Aaron Younger, now aged 24, was the youngest member of the Australian Mens Sharks Water Polo team at the 2012 London Olympics. He made his international debut at age 17. He grew up in the Fremantle district and attended John Curtin Senior High School, visible from our Monument Hill vantage point. He, too, played as a junior at Melville Water Polo club and progressed to playing seniors at a young age, just where Nic is at now.

Nic knew that Aaron was the perfect mentor choice as he has walked the path before Nic, he understands all too well what he sacrifices to train and play most days of the week, twice-on-Sundays all year round. He knows how to manage school work, self-confidence, peers, parents, coaches and I am sure there will be a few tips on goals and plays that Nic is working on.

This mentor program for adolescent boys is a fabulous way that the men in our community can support students such as Nic, not only being a physical presence in their lives, but by giving Nic a connection and, more importantly, permission to approach a very driven and successful man, and to get to know him as a person.

Aaron now has the opportunity to pass on the wisdom of his sporting career, his life lessons and own path to manhood to a young person who is coming into a traditionally bumpy adolescent ride. He can help Nic to successfully navigate this important transition and remain on the trajectory that he has set for himself.  

Having a mature positive influence on the younger boys, the mentors serve to help the boys from getting side-tracked with the ever-present and increasing dangers of drugs and alcohol, risky behaviour, peer group relationships and pressures, social media usage and understanding, body image, mental anxiety and depression, and parental relationships that are often overlooked in this vulnerable age group.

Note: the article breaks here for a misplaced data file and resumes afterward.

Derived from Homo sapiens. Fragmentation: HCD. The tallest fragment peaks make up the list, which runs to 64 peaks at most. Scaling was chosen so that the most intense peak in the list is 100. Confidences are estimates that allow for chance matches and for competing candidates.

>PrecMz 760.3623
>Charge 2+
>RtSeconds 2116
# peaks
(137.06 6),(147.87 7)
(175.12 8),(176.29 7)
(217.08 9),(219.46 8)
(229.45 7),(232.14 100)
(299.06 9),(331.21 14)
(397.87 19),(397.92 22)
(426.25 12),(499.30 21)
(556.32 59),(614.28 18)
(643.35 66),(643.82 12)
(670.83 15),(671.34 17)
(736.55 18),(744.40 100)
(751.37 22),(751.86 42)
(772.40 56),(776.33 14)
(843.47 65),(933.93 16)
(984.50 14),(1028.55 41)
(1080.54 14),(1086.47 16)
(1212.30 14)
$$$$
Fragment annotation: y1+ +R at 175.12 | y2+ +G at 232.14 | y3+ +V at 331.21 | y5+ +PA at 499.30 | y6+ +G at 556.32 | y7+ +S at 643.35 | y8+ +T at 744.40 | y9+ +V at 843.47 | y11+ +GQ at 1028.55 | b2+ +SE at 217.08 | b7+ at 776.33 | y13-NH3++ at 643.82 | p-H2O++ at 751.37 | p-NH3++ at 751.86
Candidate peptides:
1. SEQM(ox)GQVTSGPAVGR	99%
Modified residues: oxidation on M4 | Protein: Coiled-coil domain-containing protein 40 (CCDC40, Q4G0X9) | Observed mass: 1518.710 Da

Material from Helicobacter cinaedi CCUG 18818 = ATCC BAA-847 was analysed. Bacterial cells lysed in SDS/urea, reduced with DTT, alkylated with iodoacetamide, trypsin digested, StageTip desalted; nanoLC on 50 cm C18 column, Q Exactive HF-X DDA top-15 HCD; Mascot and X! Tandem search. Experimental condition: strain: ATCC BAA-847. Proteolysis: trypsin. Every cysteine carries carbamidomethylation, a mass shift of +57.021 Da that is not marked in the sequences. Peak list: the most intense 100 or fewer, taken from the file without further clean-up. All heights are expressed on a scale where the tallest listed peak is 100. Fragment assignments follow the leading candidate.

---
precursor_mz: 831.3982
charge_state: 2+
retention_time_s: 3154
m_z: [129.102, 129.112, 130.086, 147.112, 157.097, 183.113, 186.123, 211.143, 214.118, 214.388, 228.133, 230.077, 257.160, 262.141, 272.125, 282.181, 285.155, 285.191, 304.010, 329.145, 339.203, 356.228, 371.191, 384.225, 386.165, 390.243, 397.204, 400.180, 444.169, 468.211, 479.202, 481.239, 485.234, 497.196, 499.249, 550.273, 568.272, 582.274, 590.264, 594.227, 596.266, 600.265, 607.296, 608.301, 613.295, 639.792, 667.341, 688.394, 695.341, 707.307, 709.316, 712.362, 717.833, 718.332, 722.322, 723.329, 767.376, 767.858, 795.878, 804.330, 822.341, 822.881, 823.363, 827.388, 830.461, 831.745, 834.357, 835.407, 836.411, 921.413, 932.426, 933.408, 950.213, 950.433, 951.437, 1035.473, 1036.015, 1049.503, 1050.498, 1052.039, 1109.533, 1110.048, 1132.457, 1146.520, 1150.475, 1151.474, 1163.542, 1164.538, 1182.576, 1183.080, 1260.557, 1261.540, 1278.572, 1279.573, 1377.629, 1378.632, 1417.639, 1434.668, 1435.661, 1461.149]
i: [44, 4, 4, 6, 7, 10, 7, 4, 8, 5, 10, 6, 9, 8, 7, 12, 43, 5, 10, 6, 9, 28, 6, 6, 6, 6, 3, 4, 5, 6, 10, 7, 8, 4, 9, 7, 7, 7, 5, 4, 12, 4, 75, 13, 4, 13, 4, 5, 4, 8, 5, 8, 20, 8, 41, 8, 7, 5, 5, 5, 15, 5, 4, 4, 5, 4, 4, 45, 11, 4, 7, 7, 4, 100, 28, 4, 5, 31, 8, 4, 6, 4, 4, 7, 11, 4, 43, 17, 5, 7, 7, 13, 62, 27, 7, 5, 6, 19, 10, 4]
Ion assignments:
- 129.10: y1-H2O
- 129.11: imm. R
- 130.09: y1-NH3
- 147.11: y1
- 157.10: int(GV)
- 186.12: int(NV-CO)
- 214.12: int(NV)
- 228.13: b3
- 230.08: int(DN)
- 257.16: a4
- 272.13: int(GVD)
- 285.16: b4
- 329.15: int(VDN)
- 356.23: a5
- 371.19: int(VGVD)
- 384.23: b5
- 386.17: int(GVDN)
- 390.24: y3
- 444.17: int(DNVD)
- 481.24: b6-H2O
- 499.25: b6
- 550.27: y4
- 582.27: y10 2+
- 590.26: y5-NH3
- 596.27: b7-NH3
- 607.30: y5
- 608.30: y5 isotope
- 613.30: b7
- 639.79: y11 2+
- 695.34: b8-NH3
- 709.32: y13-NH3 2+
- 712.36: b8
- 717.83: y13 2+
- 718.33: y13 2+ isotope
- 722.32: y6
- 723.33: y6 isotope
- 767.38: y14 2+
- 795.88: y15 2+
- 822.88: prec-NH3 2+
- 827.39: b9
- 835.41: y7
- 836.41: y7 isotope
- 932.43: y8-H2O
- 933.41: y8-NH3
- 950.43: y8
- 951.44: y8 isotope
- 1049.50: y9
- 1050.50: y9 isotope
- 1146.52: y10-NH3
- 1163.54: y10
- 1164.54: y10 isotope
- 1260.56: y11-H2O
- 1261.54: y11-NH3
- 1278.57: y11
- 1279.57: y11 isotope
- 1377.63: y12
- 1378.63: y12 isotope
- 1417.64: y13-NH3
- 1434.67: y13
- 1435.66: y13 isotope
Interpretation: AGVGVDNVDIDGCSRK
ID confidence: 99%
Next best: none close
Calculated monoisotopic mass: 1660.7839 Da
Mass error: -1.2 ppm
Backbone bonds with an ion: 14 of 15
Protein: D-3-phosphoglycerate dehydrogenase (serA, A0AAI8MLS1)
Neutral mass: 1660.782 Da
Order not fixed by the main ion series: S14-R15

This transition is to be celebrated and remembered, not a dark period in their growth, that being barked at with “toughen up son”, “boys don’t cry or hug” or “get a grip of yourself”. How are they successfully meant to grow up if no one teaches them?  How are they to learn to embrace responsibility, problem-solve or share themselves with others?  

The Rite Journey offers a practical and realistic way for men to support young men and show self worth value and belief in themselves.

Nic’s face lights up when he returns home from training to find a quick message from Younger on Facebook, checking in with him. Nic enjoys watching Aaron play at their shared home-club pool and now has the confidence to approach Younger after the game and offer his congratulations on a great personal game and team win. I see Nic growing each week and how much he is enjoying the new confidence that this relationship brings.  

I am sure that I will see a deeper bond between these two at the end of year ‘Returning’ ceremony, where the boys are returned to their families, as men.

A big thank you to Aaron for not only generously and selflessly giving his time to join us at the Calling Ceremony, but for being open to taking an interest in the younger boys of his home club and realising that he has so much to give and share with us all.

Aaron Younger in the pool playing for Australia